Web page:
Harold supposed he would just return to the apartment and read or watch TV, and become slightly fatter. But it had become painful to look in the paper or skip through the channels. He didn’t see why he, who in high-school and college had been considered smart and talented, could not have become a website entrepreneur; a movie-producer or screen-writer; a fashion-designer; a star of the golf circuit; even a journalist well-known in certain circles.

Would something please come from outside to seize and alter him? He didn’t want anymore to be a pisseur de copie for Synergos, a sinister propagandist in the exploitation of young black and Latino men. He was senselessly afraid of a socialist God who would punish particularly him in the end. But if there was no such God, which there wasn’t, then Harold wanted money: he wanted advertisements to become as pretty as in reality they were; he wanted to live with a beautiful woman, the subject of magazine profiles, in a house featured in Architectural Digest. He wanted to draw an enormous salary simply for being a good and famous person.

Horrible lucidity! What he wanted he could not get. He could see nothing to do with himself but to accept with religious humility a mediocrity unto death. Romantic adolescence must mortify itself in an adulthood pudgy, middle-class, obscure, and benign, or else—Harold feared—he would go mad with rage at his fate and do something bad and violent to someone or himself.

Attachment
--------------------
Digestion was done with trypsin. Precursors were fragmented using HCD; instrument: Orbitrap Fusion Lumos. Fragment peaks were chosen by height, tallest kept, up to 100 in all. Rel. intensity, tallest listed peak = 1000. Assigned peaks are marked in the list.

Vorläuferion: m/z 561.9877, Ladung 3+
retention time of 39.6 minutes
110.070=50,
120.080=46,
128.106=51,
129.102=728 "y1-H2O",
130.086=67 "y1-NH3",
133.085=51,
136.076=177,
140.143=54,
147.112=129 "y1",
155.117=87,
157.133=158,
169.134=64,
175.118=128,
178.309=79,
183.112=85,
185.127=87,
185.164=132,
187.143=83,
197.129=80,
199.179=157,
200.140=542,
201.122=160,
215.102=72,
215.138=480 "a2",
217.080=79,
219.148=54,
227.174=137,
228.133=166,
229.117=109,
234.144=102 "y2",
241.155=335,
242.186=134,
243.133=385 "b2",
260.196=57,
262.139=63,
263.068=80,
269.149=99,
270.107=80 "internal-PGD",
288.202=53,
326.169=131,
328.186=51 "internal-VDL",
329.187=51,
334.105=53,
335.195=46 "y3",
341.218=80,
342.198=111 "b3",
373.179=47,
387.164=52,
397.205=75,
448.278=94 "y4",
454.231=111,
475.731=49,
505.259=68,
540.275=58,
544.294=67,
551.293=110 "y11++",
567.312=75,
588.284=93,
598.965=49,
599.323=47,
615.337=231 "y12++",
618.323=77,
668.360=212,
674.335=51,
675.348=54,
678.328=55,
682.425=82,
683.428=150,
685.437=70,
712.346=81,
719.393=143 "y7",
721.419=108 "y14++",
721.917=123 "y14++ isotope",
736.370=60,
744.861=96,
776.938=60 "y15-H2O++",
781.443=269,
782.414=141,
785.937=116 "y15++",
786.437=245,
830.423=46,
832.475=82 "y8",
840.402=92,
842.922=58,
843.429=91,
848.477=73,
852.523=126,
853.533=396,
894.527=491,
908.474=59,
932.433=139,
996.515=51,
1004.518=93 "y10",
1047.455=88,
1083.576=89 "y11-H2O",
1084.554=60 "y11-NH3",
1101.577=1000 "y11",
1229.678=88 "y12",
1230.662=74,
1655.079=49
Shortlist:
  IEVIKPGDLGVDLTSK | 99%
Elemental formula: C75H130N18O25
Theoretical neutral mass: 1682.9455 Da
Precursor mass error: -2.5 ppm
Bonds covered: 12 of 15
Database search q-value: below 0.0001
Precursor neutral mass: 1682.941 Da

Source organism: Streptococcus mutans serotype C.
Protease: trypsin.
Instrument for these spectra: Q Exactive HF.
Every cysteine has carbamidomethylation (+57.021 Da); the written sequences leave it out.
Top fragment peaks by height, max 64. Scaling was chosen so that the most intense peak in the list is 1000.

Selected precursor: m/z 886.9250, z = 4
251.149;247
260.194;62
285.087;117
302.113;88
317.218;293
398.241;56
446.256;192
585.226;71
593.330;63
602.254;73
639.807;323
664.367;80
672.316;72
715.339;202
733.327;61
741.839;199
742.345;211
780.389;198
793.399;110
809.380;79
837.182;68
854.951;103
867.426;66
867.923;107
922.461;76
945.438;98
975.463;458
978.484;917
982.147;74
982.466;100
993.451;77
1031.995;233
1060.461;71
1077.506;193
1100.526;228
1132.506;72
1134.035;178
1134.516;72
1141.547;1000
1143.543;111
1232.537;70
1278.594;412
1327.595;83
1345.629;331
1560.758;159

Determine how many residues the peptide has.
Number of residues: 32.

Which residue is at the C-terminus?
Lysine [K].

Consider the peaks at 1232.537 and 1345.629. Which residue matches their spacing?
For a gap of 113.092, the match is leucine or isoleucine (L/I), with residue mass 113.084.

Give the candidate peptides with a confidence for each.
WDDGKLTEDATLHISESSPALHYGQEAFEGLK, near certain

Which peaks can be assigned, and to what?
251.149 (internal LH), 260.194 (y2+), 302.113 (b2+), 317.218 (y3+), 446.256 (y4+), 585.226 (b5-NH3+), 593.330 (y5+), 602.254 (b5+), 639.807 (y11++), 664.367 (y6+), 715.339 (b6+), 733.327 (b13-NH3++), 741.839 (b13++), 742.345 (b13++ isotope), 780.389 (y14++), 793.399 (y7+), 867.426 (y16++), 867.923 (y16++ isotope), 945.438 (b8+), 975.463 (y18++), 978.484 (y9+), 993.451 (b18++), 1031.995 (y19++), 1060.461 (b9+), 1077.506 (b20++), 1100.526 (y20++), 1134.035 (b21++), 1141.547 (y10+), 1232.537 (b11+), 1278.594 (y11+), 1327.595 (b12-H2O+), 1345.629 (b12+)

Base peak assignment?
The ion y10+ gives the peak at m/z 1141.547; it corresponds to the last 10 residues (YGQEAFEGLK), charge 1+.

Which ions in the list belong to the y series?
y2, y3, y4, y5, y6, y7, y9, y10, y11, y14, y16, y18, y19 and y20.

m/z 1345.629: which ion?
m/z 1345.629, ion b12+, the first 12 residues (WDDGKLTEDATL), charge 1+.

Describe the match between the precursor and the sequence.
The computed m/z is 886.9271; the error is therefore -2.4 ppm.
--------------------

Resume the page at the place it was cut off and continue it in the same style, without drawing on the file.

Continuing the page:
This side of 109th Street was a bank of stoops and on one stoop Harold set himself down, feeling light and odd. The abstract panic of ambition was familiar to him now; but there was also something else. He felt for all his panic marbled with solemnity as a bloody quarter of beef is marbled with white seams of fat. Okay, he thought, okay: he would let Failure just take him. He was going to close his eyes and breathe and sit here the simple prey of Failure, and when he heard Failure shuffling down the street he would not open his eyes. Failure probably wouldn’t kill him at all. He would maybe just sidle up to Harold and throw a rotten arm across his shoulder and be simply, rankly near him. Nothing might happen then but for Failure to become for the rest of Harold’s life like a burdensome relative paying frequent visits. Harold would neither die nor be beatified into success, but would pad around a carpeted life in the spiritual equivalent of a cardigan and slippers, maimed by his normality in no detectable way. Unless Failure took revenge and killed him!

Harold heard the quick minatory steps on the sidewalk and sprang up to run.

“Baby!” came a bright amused voice. “What can you be doing there?”

It was Monica—no doom or deliverance, but a reprieve.

“I came back to say I miss you. I’m confused.” She hiccoughed.

Harold sat down again then stood up. He and Monica embraced. Harold said he felt like she did. And it was true: the physical loss of her had been a poignant little exile.

She asked him to take him back with her. The request immediately brought before his eyes the dirty sheets, the foul sink, the unmopped, unswept floors, the porn magazine lying on the carpet—and the outrageous volumes of Capital. The bathroom mirror was dirty, the toilet had not been cleaned. Harold was reluctant to introduce Monica to this atmosphere of decay, but he didn’t know how to refuse. Perhaps he could simply spirit her through the living-room with the lights off, step into the bathroom, tidy it up, and hope the dirty sheets didn’t offend her.